×

Welcome to the Slashdot Beta site -- learn more here. Use the link in the footer or click here to return to the Classic version of Slashdot.

Thank you!

Before you choose to head back to the Classic look of the site, we'd appreciate it if you share your thoughts on the Beta; your feedback is what drives our ongoing development.

Beta is different and we value you taking the time to try it out. Please take a look at the changes we've made in Beta and  learn more about it. Thanks for reading, and for making the site better!

Cisco Develops Mobile Robots for Wireless Nets

samzenpus posted about 7 years ago | from the can-you-follow-me-now dept.

Robotics 51

coondoggie writes "Cisco has developed a set of small smart robots, which can act as wireless communications relays, that sense when a mobile user is moving out of service range, and can follow the user to maintain connectivity. According to Dave Buster, product marketing manager for the Cisco Global Government Solutions Group, the robots can follow a user almost anywhere to maintain connectivity. Published reports said the robots were part of Cisco's "Information on the move" initiative — a wide ranging plan to secure all things wireless. Whether or not the systems has an enterprise application, it is of interest to the military and initiatives such as the Army's Future Combat Systems which uses a variety of advanced systems to achieve battleground superiority."

cancel ×
This is a preview of your comment

No Comment Title Entered

Anonymous Coward 1 minute ago

No Comment Entered

51 comments

Brilliant! (1, Funny)

bobdotorg (598873) | about 7 years ago | (#18526635)

So now when I stalk my ex, I need only disguise myself as a mobile coverage extender robot.

Re:Brilliant! (2, Interesting)

Anonymous Coward | about 7 years ago | (#18527369)

EX? You mean that cute girl in Gamestop that kind of smiled at you once?

How about some privacy? (3, Insightful)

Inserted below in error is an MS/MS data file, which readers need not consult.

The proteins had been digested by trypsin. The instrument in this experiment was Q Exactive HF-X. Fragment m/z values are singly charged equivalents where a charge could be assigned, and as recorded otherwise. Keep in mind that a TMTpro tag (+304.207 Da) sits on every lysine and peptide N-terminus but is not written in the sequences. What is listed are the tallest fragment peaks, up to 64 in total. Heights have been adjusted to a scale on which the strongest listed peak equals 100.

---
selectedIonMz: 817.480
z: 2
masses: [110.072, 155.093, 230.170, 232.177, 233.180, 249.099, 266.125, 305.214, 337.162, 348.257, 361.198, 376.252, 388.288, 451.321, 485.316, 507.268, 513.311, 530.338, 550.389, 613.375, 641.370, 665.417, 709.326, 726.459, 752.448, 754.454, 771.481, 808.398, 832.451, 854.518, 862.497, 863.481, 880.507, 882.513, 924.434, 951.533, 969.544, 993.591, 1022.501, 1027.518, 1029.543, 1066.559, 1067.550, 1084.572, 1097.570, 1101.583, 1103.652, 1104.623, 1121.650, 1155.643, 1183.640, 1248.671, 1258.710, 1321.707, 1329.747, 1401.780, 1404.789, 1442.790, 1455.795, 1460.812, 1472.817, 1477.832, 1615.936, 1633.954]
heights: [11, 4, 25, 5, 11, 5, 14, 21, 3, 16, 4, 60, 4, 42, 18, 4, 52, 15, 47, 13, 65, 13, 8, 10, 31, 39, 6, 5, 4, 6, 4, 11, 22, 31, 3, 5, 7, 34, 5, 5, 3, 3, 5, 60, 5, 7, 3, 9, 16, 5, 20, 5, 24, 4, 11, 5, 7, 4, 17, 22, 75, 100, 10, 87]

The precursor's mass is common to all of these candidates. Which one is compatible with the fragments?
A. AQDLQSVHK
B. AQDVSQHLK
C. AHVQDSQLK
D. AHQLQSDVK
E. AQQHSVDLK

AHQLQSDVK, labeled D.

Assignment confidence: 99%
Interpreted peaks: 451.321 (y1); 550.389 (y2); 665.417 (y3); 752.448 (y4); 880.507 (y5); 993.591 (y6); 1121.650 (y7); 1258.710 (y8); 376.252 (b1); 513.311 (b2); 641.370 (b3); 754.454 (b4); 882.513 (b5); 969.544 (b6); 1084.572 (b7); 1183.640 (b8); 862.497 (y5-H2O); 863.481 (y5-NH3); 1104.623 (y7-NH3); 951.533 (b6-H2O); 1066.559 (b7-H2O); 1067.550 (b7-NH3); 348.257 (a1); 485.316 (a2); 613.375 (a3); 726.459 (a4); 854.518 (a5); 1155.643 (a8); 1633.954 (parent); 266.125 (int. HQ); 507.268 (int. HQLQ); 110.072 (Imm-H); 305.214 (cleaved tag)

HateBreeder (656491) | about 7 years ago | (#18526655)

I don't like the idea of cellular companies tracking my movement.

Re:How about some privacy? (3, Informative)

whathappenedtomonday (581634) | about 7 years ago | (#18526677)

I don't like the idea of cellular companies tracking my movement.

In this case, you might want to avoid cell phones altogether, because a cell phone can be located using triangulation [al911.org].

Re:How about some privacy? (1)

oh_the_humanity (883420) | about 7 years ago | (#18528365)

Arent there services online that do this already? I could of sworn you could locate a cell phone on the internet , but i cant find anything about it.

Re:How about some privacy? (2, Informative)

AlHunt (982887) | about 7 years ago | (#18526689)

>I don't like the idea of cellular companies tracking ...

It's hard for them not to - turn your phone on, it hits the closest tower and they know where you are. Move around, you jump from tower to tower and they still know where you are.

Re:How about some privacy? (1)

Brian Ribbon (986353) | about 7 years ago | (#18526929)

Your movement is being tracked on the internet, you're probably being monitored when you're shopping in a store, your movement is being tracked if you have a GPS system in your car and as another poster mentioned, the cellular companies can track you anyway.

In short, Big Brother is already watching you.... and everyone.

Ok, here's the new sequence. (1, Funny)

AltGrendel (175092) | about 7 years ago | (#18526663)

1)Develop mobile robotic access point.

2)Combine with a Roomba [irobot.com].

3)Profit!!!

Get the darn thing to do some usefull work while you surf the web.

Re:Ok, here's the new sequence. (2, Funny)

daeg (828071) | about 7 years ago | (#18526695)

A robot that cleans and delivers porn? Since when are we trying to replace the other sex with a robot?

Re:Ok, here's the new sequence. (5, Funny)

richie2000 (159732) | about 7 years ago | (#18526721)

A robot that cleans and delivers porn? Since when are we trying to replace the other sex with a robot?
You must be new here.

One step forward (1, Insightful)

Anonymous Coward | about 7 years ago | (#18526691)

This is a neat step forward, but really only experimentally viable.

The real advacement will be when they can implement their mesh technology with a swam of airborne drones, which automatically place themselves for optimal coverage of a specified area based on throughput and interference avoidance.

I'd give it 10 year, TOPS.

(Cisco's current technologies already support this on a rudimentary level. If you don't know much about wireless mesh networking, here's a wikipedia: http://en.wikipedia.org/wiki/Wireless_mesh_network [wikipedia.org] and Cisco: http://cisco.com/en/US/netsol/ns703/netbr0900aecd8 0364a60.html [cisco.com])

Intended for the military? (4, Interesting)

MichaelSmith (789609) | about 7 years ago | (#18526697)